Sir William Ramsay KCB FRS FRSE ( / ˈræmzi /; 2 October 1852 – 23 July 1916) was a Scottish chemist who discovered the noble gases and received the Nobel Prize in Chemistry in 1904 "in recognition of his services in the discovery of the inert gaseous elements in air" along with his collaborator, John William Strutt, 3rd Baron Rayleigh, who recei...
Sir William Ramsay, (born Oct. 2, 1852, Glasgow, Scot.—died July 23, 1916, High Wycombe, Buckinghamshire, Eng.), British physical chemist who discovered four gases (neon, argon, krypton, xenon) and showed that they (with helium and radon) formed an entire family of new elements, the noble gases.
The Scottish chemist William Ramsay (1852–1916) is known for work that introduced a whole new group to the periodic table, variously called over time the inert, rare, or noble gases. In the last decade of the 19th century he and the famous physicist Lord Rayleigh (John William Strutt, 1842–1919)—already known for his work on sound, light ...
Sir William Ramsay died at High Wycombe, Buckinghamshire, on July 23, 1916. From Nobel Lectures, Chemistry 1901-1921, Elsevier Publishing Company, Amsterdam, 1966. This autobiography/biography was written at the time of the award and first published in the book series Les Prix Nobel .
Photo from the Nobel Foundation archive. Sir William Ramsay. The Nobel Prize in Chemistry 1904. Born: 2 October 1852, Glasgow, Scotland. Died: 23 July 1916, High Wycombe, United Kingdom. Affiliation at the time of the award: University College, London, United Kingdom.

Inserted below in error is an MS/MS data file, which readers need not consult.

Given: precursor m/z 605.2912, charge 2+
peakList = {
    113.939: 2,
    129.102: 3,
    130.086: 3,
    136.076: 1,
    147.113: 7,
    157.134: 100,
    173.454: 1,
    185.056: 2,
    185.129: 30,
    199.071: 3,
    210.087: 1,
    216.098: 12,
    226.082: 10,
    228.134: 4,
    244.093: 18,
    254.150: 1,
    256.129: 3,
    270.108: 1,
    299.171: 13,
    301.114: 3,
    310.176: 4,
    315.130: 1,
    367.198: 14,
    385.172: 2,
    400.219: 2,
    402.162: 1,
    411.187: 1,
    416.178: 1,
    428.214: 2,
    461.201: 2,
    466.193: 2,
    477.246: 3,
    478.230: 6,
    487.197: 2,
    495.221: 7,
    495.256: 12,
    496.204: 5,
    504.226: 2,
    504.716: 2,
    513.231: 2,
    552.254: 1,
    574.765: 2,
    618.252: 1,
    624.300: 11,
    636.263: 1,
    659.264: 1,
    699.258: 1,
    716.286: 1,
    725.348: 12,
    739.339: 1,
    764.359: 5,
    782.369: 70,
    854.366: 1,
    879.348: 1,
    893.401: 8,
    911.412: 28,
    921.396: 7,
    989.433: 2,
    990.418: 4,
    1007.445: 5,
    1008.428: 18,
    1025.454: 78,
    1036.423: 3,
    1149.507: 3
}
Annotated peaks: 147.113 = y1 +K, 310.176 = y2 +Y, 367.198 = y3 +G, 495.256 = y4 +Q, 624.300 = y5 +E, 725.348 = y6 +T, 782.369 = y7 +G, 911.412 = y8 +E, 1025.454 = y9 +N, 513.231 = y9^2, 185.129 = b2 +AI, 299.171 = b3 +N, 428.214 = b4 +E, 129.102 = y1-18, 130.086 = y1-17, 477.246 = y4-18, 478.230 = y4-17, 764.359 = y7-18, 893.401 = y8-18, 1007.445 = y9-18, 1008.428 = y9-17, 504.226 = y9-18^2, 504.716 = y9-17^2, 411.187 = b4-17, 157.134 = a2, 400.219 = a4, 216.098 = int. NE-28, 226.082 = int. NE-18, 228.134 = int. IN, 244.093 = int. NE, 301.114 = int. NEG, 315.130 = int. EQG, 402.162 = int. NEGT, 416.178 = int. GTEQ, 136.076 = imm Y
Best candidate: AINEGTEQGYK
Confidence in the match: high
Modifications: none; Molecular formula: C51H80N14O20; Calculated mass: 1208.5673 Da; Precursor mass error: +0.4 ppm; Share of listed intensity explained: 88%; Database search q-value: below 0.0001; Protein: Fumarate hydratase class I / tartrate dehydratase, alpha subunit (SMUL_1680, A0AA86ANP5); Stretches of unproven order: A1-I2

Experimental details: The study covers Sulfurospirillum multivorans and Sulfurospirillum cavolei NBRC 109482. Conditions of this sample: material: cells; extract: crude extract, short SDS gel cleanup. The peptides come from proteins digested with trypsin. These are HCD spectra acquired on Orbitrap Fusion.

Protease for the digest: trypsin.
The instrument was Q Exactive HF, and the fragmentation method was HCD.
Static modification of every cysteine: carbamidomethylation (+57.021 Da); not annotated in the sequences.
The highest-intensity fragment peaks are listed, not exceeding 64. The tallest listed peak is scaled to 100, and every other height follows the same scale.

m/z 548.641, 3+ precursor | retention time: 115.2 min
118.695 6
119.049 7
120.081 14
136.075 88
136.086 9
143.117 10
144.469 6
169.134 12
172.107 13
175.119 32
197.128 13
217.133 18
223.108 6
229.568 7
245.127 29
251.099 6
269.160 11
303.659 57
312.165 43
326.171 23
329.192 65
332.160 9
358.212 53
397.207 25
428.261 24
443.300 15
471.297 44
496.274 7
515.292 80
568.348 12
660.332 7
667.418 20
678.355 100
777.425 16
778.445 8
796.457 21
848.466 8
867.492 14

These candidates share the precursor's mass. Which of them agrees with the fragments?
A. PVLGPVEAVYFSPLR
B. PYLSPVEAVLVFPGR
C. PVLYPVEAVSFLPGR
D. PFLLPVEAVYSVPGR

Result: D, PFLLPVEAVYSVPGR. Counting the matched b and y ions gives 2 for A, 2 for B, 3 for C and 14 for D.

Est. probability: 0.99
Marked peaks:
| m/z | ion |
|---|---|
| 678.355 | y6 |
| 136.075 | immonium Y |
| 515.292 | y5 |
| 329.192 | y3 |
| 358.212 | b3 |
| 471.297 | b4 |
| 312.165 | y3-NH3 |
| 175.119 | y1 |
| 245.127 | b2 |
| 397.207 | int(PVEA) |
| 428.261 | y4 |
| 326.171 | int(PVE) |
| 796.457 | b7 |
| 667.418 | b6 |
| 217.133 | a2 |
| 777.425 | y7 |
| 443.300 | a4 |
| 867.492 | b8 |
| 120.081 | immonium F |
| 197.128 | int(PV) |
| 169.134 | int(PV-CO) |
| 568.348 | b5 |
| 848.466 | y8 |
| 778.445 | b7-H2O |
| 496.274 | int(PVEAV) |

William Ramsay died, age 63, of nasal cancer in High Wycombe, England, UK, on July 23, 1916. He was survived by his wife and their two children. He was buried in the Holy Trinity Churchyard in Hazlemere. After Ramsay’s death, his colleague Frederick Soddy, who later won the 1921 Nobel Prize in Chemistry, wrote:
The Nobel Prize in Chemistry 1904 was awarded to Sir William Ramsay "in recognition of his services in the discovery of the inert gaseous elements in air, and his determination of their place in the periodic system"
The British chemist and educator Sir William Ramsay (1852-1916) discovered the rare gases and did important work in thermodynamics. William Ramsay was born at Queen's Crescent, Glasgow, on Oct. 2, 1852. Both his father, a civil engineer, William Ramsay, and his mother, Catharine Robertson Ramsay, came from families noted for scientific ...
physical chemistry. Ramsay is best known for his discovery and isolation of the family of inert gases of the atmosphere. For this experimental work, along with the theoretical work that situated these elements in the periodic system, he was awarded the 1904 Nobel Prize in chemistry.
The story of neon begins in the 1890s, with Scottish chemist Sir William Ramsay. Best known as the codiscoverer of four of the noble gases (neon, argon, krypton, and xenon), Ramsay also isolated and characterized helium and radon, the other two noble gases, winning the Nobel Prize for his efforts.